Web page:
The number of new social homes being built has fallen to the lowest level since the Second World War, new figures have revealed.
The statistics show that only 5,380 social rented homes were built last year, the lowest number in 71 years.
Housing charity Shelter also said the figures show that nearly two-third of local authorities built no affordable housing last year.
Polly Neate, chief executive at Shelter, said: ‘The government has a real opportunity to set things right in the upcoming Budget, it can start by reducing the mammoth cost of land and closing loopholes which are draining the country of the affordable homes families are crying out for.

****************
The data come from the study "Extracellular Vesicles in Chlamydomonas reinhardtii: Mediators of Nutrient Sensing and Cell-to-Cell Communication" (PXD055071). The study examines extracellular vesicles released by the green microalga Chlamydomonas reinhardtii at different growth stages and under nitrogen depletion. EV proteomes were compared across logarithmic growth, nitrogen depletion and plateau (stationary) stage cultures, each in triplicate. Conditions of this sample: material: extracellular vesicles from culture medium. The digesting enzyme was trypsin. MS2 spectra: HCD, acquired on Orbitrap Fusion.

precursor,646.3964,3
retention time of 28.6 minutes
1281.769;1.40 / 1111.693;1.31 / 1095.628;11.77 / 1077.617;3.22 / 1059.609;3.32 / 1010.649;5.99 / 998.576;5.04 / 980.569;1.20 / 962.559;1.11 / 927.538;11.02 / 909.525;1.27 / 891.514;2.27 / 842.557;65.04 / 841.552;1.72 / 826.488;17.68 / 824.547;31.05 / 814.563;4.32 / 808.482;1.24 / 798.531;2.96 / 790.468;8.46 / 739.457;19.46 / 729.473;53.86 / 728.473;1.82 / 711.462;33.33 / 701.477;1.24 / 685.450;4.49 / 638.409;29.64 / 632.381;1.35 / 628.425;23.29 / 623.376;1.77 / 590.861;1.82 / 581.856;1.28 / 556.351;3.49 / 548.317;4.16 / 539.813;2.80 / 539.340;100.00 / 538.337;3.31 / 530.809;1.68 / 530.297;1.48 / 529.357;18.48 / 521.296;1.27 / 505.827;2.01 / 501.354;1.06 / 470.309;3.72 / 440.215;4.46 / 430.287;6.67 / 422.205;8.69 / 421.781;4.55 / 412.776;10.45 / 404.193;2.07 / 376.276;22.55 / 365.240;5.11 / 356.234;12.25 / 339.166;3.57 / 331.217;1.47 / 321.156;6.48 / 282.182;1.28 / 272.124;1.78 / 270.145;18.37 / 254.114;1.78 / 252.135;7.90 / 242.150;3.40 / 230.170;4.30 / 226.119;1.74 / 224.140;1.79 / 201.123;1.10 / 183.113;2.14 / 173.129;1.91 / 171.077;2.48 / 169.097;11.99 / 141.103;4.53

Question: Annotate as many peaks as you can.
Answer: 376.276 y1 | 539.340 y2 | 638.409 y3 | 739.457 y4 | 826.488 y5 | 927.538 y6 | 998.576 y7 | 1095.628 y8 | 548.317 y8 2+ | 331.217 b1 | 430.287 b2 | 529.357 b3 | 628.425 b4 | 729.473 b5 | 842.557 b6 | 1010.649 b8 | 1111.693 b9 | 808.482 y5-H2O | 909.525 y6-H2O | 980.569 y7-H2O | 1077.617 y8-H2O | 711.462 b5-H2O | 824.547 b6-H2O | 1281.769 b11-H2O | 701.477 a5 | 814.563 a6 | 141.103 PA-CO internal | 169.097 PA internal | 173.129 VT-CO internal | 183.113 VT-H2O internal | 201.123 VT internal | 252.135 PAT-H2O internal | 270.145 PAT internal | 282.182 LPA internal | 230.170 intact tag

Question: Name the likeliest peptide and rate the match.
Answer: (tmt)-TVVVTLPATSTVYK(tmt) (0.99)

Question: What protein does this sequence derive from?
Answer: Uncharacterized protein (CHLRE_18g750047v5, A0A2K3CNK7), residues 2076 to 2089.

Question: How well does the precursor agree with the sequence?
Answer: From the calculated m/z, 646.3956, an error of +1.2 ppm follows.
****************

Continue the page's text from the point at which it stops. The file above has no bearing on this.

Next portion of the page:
‘It’s unacceptable that we’re building the lowest number of social homes since the Second World War, just as homelessness reaches 250,000 in England.’
However, the figures also show that the number of affordable homes being built rose by 27% in the past year to 41,530.
Head of policy at the Chartered Institute of Housing, Melanie Rees, said: 'It’s encouraging to see a 27% increase in the number of affordable homes delivered in 2016/17. However, very few of them were for social rent, which is significantly cheaper than market rent and the only truly affordable option for many people on lower incomes.'